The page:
Once widely known as Yerushalayim De Lita (the "Jerusalem of Lithuania"), Vilnius since the 18th century was comparable only to Jerusalem, Israel, as a world center for the study of the Torah, and for its large Jewish population. That is why one part of Vilnius was named Jeruzalė. At the end of the 19th century, the number of synagogues in Vilnius exceeded one hundred. A major scholar of Judaism and Kabbalah centered in Vilnius was the famous Rabbi Eliyahu Kremer, also known as the Vilna Gaon. His students have significant influence among Orthodox Jews in Israel and around the globe. Jewish life in Vilnius was destroyed during the Holocaust; there is a memorial stone dedicated to victims of Nazi genocide located in the center of the former Jewish Ghetto — now Mėsinių Street.
The Karaim are a Jewish sect who migrated to Lithuania from the Crimea to serve as a military elite unit in the 14th century. Although their numbers are very small, the Karaim are becoming more prominent since Lithuanian independence, and have restored their kenesa.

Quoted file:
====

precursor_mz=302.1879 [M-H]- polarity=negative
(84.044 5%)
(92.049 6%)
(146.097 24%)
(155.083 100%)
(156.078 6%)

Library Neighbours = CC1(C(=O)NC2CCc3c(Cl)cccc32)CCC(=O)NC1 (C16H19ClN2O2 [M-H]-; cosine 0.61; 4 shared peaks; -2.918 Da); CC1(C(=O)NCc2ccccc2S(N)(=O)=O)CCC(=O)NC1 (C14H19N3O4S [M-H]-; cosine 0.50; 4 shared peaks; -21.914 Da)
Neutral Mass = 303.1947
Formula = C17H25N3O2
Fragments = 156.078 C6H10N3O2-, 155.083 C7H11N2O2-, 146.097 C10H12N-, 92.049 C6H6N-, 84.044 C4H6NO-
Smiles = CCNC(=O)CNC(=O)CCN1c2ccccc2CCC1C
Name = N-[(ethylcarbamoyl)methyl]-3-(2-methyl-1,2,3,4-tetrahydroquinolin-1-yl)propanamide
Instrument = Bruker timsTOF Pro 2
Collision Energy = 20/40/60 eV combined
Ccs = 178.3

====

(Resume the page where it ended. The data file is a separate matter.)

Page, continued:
Islam came to Lithuania in the 14th century from Crimea and Kazan, through the Tatars. Tatars in Lithuania have maintained their religious practices: currently, about 3,000 Tatar Muslims live in Lithuania. The Lukiškės mosque of the Lithuanian Tatars was a prominent 19th century feature of suburban Vilnius, but was destroyed during the Soviet era.
In the end of year 2007 a new electronic monthly ticket system was introduced. It is possible to buy an electronic card in shops and newspaper stands and fill it with an appropriate amount of money. The prices for the monthly e-ticket are the same as for the paper tickets. The monthly e-ticket cards are bought once and might be filled with an appropriate amount of money in various ways including the Internet. Currently the monthly e-ticket system co-exists with paper monthly tickets until August 2008 when a new system for electronic one-time tickets will be introduced.